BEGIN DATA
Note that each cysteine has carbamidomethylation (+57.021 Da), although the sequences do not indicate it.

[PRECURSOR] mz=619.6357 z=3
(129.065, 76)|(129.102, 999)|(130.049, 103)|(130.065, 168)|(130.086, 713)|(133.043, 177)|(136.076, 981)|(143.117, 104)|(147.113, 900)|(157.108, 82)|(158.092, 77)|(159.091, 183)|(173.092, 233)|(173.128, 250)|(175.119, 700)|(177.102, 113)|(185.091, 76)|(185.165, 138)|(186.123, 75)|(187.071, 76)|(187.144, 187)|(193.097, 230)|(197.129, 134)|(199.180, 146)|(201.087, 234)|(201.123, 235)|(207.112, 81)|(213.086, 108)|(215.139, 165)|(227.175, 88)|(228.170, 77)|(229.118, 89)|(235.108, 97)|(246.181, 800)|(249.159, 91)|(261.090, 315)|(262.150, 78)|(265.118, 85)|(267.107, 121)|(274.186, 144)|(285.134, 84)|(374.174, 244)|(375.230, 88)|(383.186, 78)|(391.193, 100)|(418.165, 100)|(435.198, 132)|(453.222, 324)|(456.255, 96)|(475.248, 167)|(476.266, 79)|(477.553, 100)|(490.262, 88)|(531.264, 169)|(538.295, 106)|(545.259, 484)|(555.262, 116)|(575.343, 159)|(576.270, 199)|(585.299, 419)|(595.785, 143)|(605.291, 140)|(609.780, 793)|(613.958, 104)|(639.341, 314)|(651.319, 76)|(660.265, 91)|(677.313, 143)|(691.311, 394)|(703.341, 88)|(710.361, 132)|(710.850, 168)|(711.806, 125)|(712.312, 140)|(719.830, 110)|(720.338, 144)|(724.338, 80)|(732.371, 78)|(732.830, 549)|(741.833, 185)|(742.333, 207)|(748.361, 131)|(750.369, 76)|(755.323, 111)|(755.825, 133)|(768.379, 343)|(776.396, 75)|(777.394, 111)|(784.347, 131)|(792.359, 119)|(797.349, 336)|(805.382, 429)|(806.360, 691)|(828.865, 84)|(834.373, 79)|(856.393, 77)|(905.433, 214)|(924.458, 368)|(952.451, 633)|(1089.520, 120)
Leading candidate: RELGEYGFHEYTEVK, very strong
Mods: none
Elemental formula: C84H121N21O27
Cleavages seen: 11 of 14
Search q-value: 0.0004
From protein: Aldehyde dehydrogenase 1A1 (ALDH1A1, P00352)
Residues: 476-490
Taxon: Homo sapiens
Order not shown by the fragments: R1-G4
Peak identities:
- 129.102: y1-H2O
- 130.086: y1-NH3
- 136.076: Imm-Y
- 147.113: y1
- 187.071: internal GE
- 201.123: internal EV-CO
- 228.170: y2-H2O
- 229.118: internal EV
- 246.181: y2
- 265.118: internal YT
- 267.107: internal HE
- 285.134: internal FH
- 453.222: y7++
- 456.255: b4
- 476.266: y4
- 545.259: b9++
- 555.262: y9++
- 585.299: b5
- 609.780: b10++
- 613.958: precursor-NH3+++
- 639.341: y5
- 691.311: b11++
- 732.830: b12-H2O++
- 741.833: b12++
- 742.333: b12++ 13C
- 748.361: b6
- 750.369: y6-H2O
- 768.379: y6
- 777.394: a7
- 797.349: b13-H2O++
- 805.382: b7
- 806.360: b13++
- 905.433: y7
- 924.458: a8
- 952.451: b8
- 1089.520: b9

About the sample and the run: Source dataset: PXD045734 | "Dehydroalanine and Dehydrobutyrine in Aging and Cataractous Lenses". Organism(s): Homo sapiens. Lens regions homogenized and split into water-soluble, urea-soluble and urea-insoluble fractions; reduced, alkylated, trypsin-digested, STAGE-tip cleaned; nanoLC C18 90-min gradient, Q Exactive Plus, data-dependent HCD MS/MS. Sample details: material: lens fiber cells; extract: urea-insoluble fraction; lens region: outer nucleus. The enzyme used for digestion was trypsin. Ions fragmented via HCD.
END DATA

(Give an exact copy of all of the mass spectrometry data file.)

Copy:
Note that each cysteine has carbamidomethylation (+57.021 Da), although the sequences do not indicate it.

[PRECURSOR] mz=619.6357 z=3
(129.065, 76)|(129.102, 999)|(130.049, 103)|(130.065, 168)|(130.086, 713)|(133.043, 177)|(136.076, 981)|(143.117, 104)|(147.113, 900)|(157.108, 82)|(158.092, 77)|(159.091, 183)|(173.092, 233)|(173.128, 250)|(175.119, 700)|(177.102, 113)|(185.091, 76)|(185.165, 138)|(186.123, 75)|(187.071, 76)|(187.144, 187)|(193.097, 230)|(197.129, 134)|(199.180, 146)|(201.087, 234)|(201.123, 235)|(207.112, 81)|(213.086, 108)|(215.139, 165)|(227.175, 88)|(228.170, 77)|(229.118, 89)|(235.108, 97)|(246.181, 800)|(249.159, 91)|(261.090, 315)|(262.150, 78)|(265.118, 85)|(267.107, 121)|(274.186, 144)|(285.134, 84)|(374.174, 244)|(375.230, 88)|(383.186, 78)|(391.193, 100)|(418.165, 100)|(435.198, 132)|(453.222, 324)|(456.255, 96)|(475.248, 167)|(476.266, 79)|(477.553, 100)|(490.262, 88)|(531.264, 169)|(538.295, 106)|(545.259, 484)|(555.262, 116)|(575.343, 159)|(576.270, 199)|(585.299, 419)|(595.785, 143)|(605.291, 140)|(609.780, 793)|(613.958, 104)|(639.341, 314)|(651.319, 76)|(660.265, 91)|(677.313, 143)|(691.311, 394)|(703.341, 88)|(710.361, 132)|(710.850, 168)|(711.806, 125)|(712.312, 140)|(719.830, 110)|(720.338, 144)|(724.338, 80)|(732.371, 78)|(732.830, 549)|(741.833, 185)|(742.333, 207)|(748.361, 131)|(750.369, 76)|(755.323, 111)|(755.825, 133)|(768.379, 343)|(776.396, 75)|(777.394, 111)|(784.347, 131)|(792.359, 119)|(797.349, 336)|(805.382, 429)|(806.360, 691)|(828.865, 84)|(834.373, 79)|(856.393, 77)|(905.433, 214)|(924.458, 368)|(952.451, 633)|(1089.520, 120)
Leading candidate: RELGEYGFHEYTEVK, very strong
Mods: none
Elemental formula: C84H121N21O27
Cleavages seen: 11 of 14
Search q-value: 0.0004
From protein: Aldehyde dehydrogenase 1A1 (ALDH1A1, P00352)
Residues: 476-490
Taxon: Homo sapiens
Order not shown by the fragments: R1-G4
Peak identities:
- 129.102: y1-H2O
- 130.086: y1-NH3
- 136.076: Imm-Y
- 147.113: y1
- 187.071: internal GE
- 201.123: internal EV-CO
- 228.170: y2-H2O
- 229.118: internal EV
- 246.181: y2
- 265.118: internal YT
- 267.107: internal HE
- 285.134: internal FH
- 453.222: y7++
- 456.255: b4
- 476.266: y4
- 545.259: b9++
- 555.262: y9++
- 585.299: b5
- 609.780: b10++
- 613.958: precursor-NH3+++
- 639.341: y5
- 691.311: b11++
- 732.830: b12-H2O++
- 741.833: b12++
- 742.333: b12++ 13C
- 748.361: b6
- 750.369: y6-H2O
- 768.379: y6
- 777.394: a7
- 797.349: b13-H2O++
- 805.382: b7
- 806.360: b13++
- 905.433: y7
- 924.458: a8
- 952.451: b8
- 1089.520: b9

About the sample and the run: Source dataset: PXD045734 | "Dehydroalanine and Dehydrobutyrine in Aging and Cataractous Lenses". Organism(s): Homo sapiens. Lens regions homogenized and split into water-soluble, urea-soluble and urea-insoluble fractions; reduced, alkylated, trypsin-digested, STAGE-tip cleaned; nanoLC C18 90-min gradient, Q Exactive Plus, data-dependent HCD MS/MS. Sample details: material: lens fiber cells; extract: urea-insoluble fraction; lens region: outer nucleus. The enzyme used for digestion was trypsin. Ions fragmented via HCD.